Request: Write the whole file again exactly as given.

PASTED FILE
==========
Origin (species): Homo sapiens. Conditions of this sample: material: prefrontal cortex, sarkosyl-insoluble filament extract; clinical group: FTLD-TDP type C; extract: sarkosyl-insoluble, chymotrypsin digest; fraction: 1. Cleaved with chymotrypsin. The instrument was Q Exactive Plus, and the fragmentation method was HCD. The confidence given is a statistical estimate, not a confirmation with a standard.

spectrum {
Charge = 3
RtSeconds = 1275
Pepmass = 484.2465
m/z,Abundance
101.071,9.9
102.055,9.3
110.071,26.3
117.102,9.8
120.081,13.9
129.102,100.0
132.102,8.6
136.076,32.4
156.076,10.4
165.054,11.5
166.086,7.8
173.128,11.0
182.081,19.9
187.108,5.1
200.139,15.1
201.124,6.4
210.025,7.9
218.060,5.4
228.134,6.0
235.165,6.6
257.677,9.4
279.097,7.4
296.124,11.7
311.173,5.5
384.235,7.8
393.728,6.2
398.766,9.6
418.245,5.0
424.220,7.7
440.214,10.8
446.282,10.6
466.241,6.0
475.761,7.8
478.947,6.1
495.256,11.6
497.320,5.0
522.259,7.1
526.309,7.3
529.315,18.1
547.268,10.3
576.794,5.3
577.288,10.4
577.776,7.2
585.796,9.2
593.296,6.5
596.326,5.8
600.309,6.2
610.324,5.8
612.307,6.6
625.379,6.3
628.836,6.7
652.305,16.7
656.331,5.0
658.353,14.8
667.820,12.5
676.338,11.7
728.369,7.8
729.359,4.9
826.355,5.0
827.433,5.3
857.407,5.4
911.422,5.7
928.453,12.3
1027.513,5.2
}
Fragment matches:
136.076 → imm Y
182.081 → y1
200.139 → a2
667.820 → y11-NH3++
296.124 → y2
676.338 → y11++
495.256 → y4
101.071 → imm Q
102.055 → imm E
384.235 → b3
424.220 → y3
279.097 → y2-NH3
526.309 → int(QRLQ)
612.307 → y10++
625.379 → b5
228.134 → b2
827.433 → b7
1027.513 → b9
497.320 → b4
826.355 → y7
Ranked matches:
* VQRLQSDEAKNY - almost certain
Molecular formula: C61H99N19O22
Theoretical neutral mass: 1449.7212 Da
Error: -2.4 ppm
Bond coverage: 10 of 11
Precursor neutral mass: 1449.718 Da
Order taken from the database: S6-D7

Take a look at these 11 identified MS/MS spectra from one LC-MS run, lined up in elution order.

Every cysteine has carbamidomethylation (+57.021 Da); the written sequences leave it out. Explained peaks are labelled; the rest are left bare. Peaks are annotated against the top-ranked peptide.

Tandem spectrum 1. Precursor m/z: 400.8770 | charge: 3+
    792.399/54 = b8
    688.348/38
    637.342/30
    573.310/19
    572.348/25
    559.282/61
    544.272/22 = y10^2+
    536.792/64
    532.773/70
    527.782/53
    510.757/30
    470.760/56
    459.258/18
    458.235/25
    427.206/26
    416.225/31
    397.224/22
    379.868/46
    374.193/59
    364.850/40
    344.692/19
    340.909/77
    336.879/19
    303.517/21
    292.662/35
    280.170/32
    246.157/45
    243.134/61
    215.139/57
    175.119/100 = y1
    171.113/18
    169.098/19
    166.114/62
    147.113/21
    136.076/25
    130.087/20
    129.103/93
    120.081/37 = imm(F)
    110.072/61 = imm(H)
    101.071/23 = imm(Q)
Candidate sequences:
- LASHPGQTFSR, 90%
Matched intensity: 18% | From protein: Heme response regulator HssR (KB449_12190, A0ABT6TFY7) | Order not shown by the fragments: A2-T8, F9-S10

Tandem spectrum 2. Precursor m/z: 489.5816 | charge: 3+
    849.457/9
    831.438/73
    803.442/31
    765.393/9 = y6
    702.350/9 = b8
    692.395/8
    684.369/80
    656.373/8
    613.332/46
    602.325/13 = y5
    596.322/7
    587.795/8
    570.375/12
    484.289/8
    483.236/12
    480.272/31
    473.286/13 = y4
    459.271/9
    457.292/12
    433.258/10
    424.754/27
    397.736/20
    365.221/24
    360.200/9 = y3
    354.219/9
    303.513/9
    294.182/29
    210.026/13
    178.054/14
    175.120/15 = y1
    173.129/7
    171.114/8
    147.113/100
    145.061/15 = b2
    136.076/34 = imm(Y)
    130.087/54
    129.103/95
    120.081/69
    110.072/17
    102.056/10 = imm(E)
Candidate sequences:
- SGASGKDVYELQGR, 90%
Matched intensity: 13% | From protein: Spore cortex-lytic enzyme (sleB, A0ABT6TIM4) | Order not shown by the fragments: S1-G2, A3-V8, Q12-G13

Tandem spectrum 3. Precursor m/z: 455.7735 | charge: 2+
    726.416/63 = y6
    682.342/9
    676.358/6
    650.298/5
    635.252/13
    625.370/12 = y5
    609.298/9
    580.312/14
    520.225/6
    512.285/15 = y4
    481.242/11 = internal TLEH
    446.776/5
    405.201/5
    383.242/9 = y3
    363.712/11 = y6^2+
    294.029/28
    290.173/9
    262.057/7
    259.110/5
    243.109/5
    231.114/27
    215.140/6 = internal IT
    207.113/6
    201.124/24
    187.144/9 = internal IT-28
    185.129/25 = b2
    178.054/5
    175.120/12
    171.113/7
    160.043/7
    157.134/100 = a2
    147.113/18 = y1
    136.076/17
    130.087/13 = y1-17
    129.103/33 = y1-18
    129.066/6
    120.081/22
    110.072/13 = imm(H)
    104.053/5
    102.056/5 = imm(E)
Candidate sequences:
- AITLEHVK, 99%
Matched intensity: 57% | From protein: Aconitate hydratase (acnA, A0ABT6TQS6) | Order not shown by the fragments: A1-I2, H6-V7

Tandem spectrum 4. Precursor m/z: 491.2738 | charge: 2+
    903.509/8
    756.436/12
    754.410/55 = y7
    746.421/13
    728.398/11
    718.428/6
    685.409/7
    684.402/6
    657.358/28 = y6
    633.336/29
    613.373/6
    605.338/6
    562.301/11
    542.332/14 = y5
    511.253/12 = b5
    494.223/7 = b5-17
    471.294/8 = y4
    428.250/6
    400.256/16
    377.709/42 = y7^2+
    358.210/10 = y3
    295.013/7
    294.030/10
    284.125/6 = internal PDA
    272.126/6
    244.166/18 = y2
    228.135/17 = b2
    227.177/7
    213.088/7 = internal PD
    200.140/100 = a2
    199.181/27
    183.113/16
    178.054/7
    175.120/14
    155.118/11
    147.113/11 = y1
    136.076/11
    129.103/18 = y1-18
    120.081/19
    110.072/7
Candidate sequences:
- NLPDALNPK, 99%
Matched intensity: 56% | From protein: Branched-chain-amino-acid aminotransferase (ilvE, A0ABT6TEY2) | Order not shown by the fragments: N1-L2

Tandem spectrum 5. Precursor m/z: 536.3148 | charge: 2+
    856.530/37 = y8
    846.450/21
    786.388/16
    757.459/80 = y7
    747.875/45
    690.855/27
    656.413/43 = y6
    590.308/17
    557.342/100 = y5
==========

Origin (species): Homo sapiens. Conditions of this sample: material: prefrontal cortex, sarkosyl-insoluble filament extract; clinical group: FTLD-TDP type C; extract: sarkosyl-insoluble, chymotrypsin digest; fraction: 1. Cleaved with chymotrypsin. The instrument was Q Exactive Plus, and the fragmentation method was HCD. The confidence given is a statistical estimate, not a confirmation with a standard.

spectrum {
Charge = 3
RtSeconds = 1275
Pepmass = 484.2465
m/z,Abundance
101.071,9.9
102.055,9.3
110.071,26.3
117.102,9.8
120.081,13.9
129.102,100.0
132.102,8.6
136.076,32.4
156.076,10.4
165.054,11.5
166.086,7.8
173.128,11.0
182.081,19.9
187.108,5.1
200.139,15.1
201.124,6.4
210.025,7.9
218.060,5.4
228.134,6.0
235.165,6.6
257.677,9.4
279.097,7.4
296.124,11.7
311.173,5.5
384.235,7.8
393.728,6.2
398.766,9.6
418.245,5.0
424.220,7.7
440.214,10.8
446.282,10.6
466.241,6.0
475.761,7.8
478.947,6.1
495.256,11.6
497.320,5.0
522.259,7.1
526.309,7.3
529.315,18.1
547.268,10.3
576.794,5.3
577.288,10.4
577.776,7.2
585.796,9.2
593.296,6.5
596.326,5.8
600.309,6.2
610.324,5.8
612.307,6.6
625.379,6.3
628.836,6.7
652.305,16.7
656.331,5.0
658.353,14.8
667.820,12.5
676.338,11.7
728.369,7.8
729.359,4.9
826.355,5.0
827.433,5.3
857.407,5.4
911.422,5.7
928.453,12.3
1027.513,5.2
}
Fragment matches:
136.076 → imm Y
182.081 → y1
200.139 → a2
667.820 → y11-NH3++
296.124 → y2
676.338 → y11++
495.256 → y4
101.071 → imm Q
102.055 → imm E
384.235 → b3
424.220 → y3
279.097 → y2-NH3
526.309 → int(QRLQ)
612.307 → y10++
625.379 → b5
228.134 → b2
827.433 → b7
1027.513 → b9
497.320 → b4
826.355 → y7
Ranked matches:
* VQRLQSDEAKNY - almost certain
Molecular formula: C61H99N19O22
Theoretical neutral mass: 1449.7212 Da
Error: -2.4 ppm
Bond coverage: 10 of 11
Precursor neutral mass: 1449.718 Da
Order taken from the database: S6-D7

Take a look at these 11 identified MS/MS spectra from one LC-MS run, lined up in elution order.

Every cysteine has carbamidomethylation (+57.021 Da); the written sequences leave it out. Explained peaks are labelled; the rest are left bare. Peaks are annotated against the top-ranked peptide.

Tandem spectrum 1. Precursor m/z: 400.8770 | charge: 3+
    792.399/54 = b8
    688.348/38
    637.342/30
    573.310/19
    572.348/25
    559.282/61
    544.272/22 = y10^2+
    536.792/64
    532.773/70
    527.782/53
    510.757/30
    470.760/56
    459.258/18
    458.235/25
    427.206/26
    416.225/31
    397.224/22
    379.868/46
    374.193/59
    364.850/40
    344.692/19
    340.909/77
    336.879/19
    303.517/21
    292.662/35
    280.170/32
    246.157/45
    243.134/61
    215.139/57
    175.119/100 = y1
    171.113/18
    169.098/19
    166.114/62
    147.113/21
    136.076/25
    130.087/20
    129.103/93
    120.081/37 = imm(F)
    110.072/61 = imm(H)
    101.071/23 = imm(Q)
Candidate sequences:
- LASHPGQTFSR, 90%
Matched intensity: 18% | From protein: Heme response regulator HssR (KB449_12190, A0ABT6TFY7) | Order not shown by the fragments: A2-T8, F9-S10

Tandem spectrum 2. Precursor m/z: 489.5816 | charge: 3+
    849.457/9
    831.438/73
    803.442/31
    765.393/9 = y6
    702.350/9 = b8
    692.395/8
    684.369/80
    656.373/8
    613.332/46
    602.325/13 = y5
    596.322/7
    587.795/8
    570.375/12
    484.289/8
    483.236/12
    480.272/31
    473.286/13 = y4
    459.271/9
    457.292/12
    433.258/10
    424.754/27
    397.736/20
    365.221/24
    360.200/9 = y3
    354.219/9
    303.513/9
    294.182/29
    210.026/13
    178.054/14
    175.120/15 = y1
    173.129/7
    171.114/8
    147.113/100
    145.061/15 = b2
    136.076/34 = imm(Y)
    130.087/54
    129.103/95
    120.081/69
    110.072/17
    102.056/10 = imm(E)
Candidate sequences:
- SGASGKDVYELQGR, 90%
Matched intensity: 13% | From protein: Spore cortex-lytic enzyme (sleB, A0ABT6TIM4) | Order not shown by the fragments: S1-G2, A3-V8, Q12-G13

Tandem spectrum 3. Precursor m/z: 455.7735 | charge: 2+
    726.416/63 = y6
    682.342/9
    676.358/6
    650.298/5
    635.252/13
    625.370/12 = y5
    609.298/9
    580.312/14
    520.225/6
    512.285/15 = y4
    481.242/11 = internal TLEH
    446.776/5
    405.201/5
    383.242/9 = y3
    363.712/11 = y6^2+
    294.029/28
    290.173/9
    262.057/7
    259.110/5
    243.109/5
    231.114/27
    215.140/6 = internal IT
    207.113/6
    201.124/24
    187.144/9 = internal IT-28
    185.129/25 = b2
    178.054/5
    175.120/12
    171.113/7
    160.043/7
    157.134/100 = a2
    147.113/18 = y1
    136.076/17
    130.087/13 = y1-17
    129.103/33 = y1-18
    129.066/6
    120.081/22
    110.072/13 = imm(H)
    104.053/5
    102.056/5 = imm(E)
Candidate sequences:
- AITLEHVK, 99%
Matched intensity: 57% | From protein: Aconitate hydratase (acnA, A0ABT6TQS6) | Order not shown by the fragments: A1-I2, H6-V7

Tandem spectrum 4. Precursor m/z: 491.2738 | charge: 2+
    903.509/8
    756.436/12
    754.410/55 = y7
    746.421/13
    728.398/11
    718.428/6
    685.409/7
    684.402/6
    657.358/28 = y6
    633.336/29
    613.373/6
    605.338/6
    562.301/11
    542.332/14 = y5
    511.253/12 = b5
    494.223/7 = b5-17
    471.294/8 = y4
    428.250/6
    400.256/16
    377.709/42 = y7^2+
    358.210/10 = y3
    295.013/7
    294.030/10
    284.125/6 = internal PDA
    272.126/6
    244.166/18 = y2
    228.135/17 = b2
    227.177/7
    213.088/7 = internal PD
    200.140/100 = a2
    199.181/27
    183.113/16
    178.054/7
    175.120/14
    155.118/11
    147.113/11 = y1
    136.076/11
    129.103/18 = y1-18
    120.081/19
    110.072/7
Candidate sequences:
- NLPDALNPK, 99%
Matched intensity: 56% | From protein: Branched-chain-amino-acid aminotransferase (ilvE, A0ABT6TEY2) | Order not shown by the fragments: N1-L2

Tandem spectrum 5. Precursor m/z: 536.3148 | charge: 2+
    856.530/37 = y8
    846.450/21
    786.388/16
    757.459/80 = y7
    747.875/45
    690.855/27
    656.413/43 = y6
    590.308/17
    557.342/100 = y5